Why all the hubbub concerning Donald Trump’s seemingly successful bid to become the Republican Party’s nominee for the next president of the United States? Let me preface the following discussion by conveying I’m neither a Republican nor a Democrat. I simply cast my ballot for whoever I think is the best person for the job. I seek out the candidates whose stances on the issues most resemble mine although I’ve yet to find anyone whose platform I have entirely agreed with (and I probably never will). I am certainly not a single issue voter because I find taking that approach to be very narrow-minded. A candidate’s race, religion, sexual preference, and even their demeanor has no bearing on whom I choose to support so long as we’re like-minded on most of the issues.
The presidential campaigns have been in full swing for several months now, but all of a sudden a Donald Trump presidency has been singled out, by the media and oddly enough by several influential Republican leaders, as being the worse thing that can happen to this country. Some argue that the Grand Old Party’s frontrunner is not “presidential” enough. I don’t even know what that means. We really don’t have to look too far back to discern the contrast of personalities amongst past presidents. Republicans currently denouncing The Donald with scare tactics and threatening to oust him at the upcoming Republican National Convention, if indeed he still leads with the majority of earned delegates, makes no sense to me and is downright shameful. By all means, question Trump on the issues, and dislike his brash personality if so inclined, but don’t turn your backs on the millions of voters in your own party who are unimpressed with the GOP’s status quo.
I’m aware Donald Trump has been loud, arrogant, and at times downright rude during his campaign, but he’s also proven to be straightforward and unwilling to pander to special interest groups. Trump has been accused by some Republicans as being more aligned with the Democrats. As an Independent, moderate, centrist, or whatever one wishes to call me, I immediately take notice when candidates are accused, by their own political party, of not being Republican enough or not being Democrat enough. To me, this implies those being ostracized would most-likely be willing to work with their nemesis across the aisle to get things done if they were elected. There’s absolutely nothing wrong with compromising for the good of the country. Unfortunately, that concept was set aside when the Tea Party entered the political scene in 2009.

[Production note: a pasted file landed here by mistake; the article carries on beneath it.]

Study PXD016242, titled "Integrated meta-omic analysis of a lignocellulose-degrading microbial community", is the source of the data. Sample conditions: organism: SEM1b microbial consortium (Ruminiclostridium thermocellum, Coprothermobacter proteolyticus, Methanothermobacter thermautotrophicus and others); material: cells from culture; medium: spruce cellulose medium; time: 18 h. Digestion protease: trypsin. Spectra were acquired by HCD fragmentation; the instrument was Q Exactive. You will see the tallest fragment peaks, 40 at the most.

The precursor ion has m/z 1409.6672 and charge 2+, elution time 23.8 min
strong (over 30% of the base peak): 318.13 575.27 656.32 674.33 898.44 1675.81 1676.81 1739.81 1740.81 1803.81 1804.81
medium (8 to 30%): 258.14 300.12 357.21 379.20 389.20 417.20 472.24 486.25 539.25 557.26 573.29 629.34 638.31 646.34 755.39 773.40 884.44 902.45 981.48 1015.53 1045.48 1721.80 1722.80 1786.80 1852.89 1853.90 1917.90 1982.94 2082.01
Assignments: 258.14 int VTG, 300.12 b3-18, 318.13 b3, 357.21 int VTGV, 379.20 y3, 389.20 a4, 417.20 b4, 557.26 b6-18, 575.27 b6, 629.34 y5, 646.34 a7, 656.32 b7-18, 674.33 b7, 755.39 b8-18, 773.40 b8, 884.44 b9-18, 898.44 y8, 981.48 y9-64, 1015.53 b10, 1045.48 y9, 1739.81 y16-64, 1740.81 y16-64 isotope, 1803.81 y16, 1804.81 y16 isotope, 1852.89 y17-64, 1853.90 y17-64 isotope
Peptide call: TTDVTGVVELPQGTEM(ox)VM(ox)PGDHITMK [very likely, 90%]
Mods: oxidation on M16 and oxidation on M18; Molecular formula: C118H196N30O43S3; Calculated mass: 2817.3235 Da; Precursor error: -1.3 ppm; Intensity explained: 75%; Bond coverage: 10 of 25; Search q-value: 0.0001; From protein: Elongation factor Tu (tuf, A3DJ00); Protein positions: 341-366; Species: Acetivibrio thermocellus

Now let’s address the elephant in the room. Donald Trump may or may not have tiny hands, and he may or may not be a racist. It’s all relative. The size of Trump’s hands is a senseless debate, and only God knows what’s truly in a man’s heart. Proposing to temporarily halt Muslims from coming to America, for security reasons, or wanting to stop the influx of illegal immigration does not make one a racial bigot. Then there’s all the hubbub over former Grand Wizard of the Ku Klux Klan, David Duke, endorsing (not funding) Trump’s campaign. I know if I was running for office I would not discourage anyone from casting their ballot for me. If a former Klansman wants to support me that’s fine; however, that surely doesn’t mean I agree with his views.
Labeling a person as racist has become all too prevalent in today’s society and in many cases is inaccurate. I would think if Donald Trump was really a racist, or a sexist for that matter, there’d be at least one person from his countless business dealings who would’ve come forward by now and said as much. I presume The Donald has cordially dealt with more than just White males during his extensive business career. I seriously doubt his public persona (as seen on our television screens) is even close to how he actually conducts himself during important negotiations behind closed doors. What you see is not always what you get.
Donald Trump is also being blamed for breaking up the Republican Party, but it was already significantly fractured. The GOP lost its identity – you guessed it – when the Tea Party invaded Washington. It may seem as though I’m a Trump supporter, but I’m not (not yet anyway…not until John Kasich formally bows out of the race). I’m not excited about a Trump presidency, but I’m sure it would not be as dire as some would have us believe. There are at least three other candidates currently vying for the Oval Office that I’m more leery of than The Donald. Regardless of who the next president of the United States is I know ultimately God is in control, so I’m not worried about all the hubbub concerning Donald Trump.